Reiki Brightness Healing” by Oliver Shanti. This is a 70 minute CD containing the finest meditative music. This is perfect for therapy and deep meditation.

Scientist have discovered that music has the wonderful power to amaze humans, it is the universal language of mood, emotion and desire. Music connects us through a range of neural systems. Chiropractors believe apart from chiropractic services that music can achieve a perfect harmony and offer a good balance in life.


Eastern European Nightlife

Europe is the favorite destination of backpackers across the globe. Millions of budget travelers and tourists flock the continent each year, particularly during summer. Their top itinerary? Not museums or castles, but parties. In fact, traveling and partying usually happen side by side. Well, there’s no one to blame but the region’s bustling festivals, lively parties, dynamic nightlife and beautiful companions of the night.

Countries that form the eastern part of Europe have the most vibrant and coruscating party atmosphere in the region. As a matter of fact, Eastern Europe is the new party capital of the continent, and probably of the world. Here are some of the places to visit (and party) whenever you are in the area:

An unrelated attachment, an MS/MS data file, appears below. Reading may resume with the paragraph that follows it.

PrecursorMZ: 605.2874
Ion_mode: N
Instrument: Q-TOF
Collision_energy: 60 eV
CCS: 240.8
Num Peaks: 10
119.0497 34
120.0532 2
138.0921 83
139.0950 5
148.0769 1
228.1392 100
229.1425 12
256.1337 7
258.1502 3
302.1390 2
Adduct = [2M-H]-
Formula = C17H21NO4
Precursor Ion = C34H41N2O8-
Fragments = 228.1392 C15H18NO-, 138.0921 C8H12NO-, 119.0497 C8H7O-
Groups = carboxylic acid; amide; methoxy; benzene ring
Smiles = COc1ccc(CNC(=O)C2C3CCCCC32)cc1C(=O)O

1. Prague, Czech Republic

Prague is one of the best places to party at in Eastern Europe. The city boasts its seemingly infinite number of clubs and bars. Those who like booze will surely enjoy their stay in Prague since alcoholic drinks do come cheap.

 2. Belgrade, Serbia

You can find almost everything in Belgrade: discos, pubs, bars and clubs. If you’re up for epic parties that are within your budget, pack your things and head straight to the Balkan region.

 3. Krakow, Poland

Aside from the culture and history, Krakow, the oldest city in Poland, is also teeming with bars and nightclubs. In fact, around 10 million tourists visit Krakow mainly because of the sprightly and electrifying nightlife that the city offers.

 4. Budapest, Hungary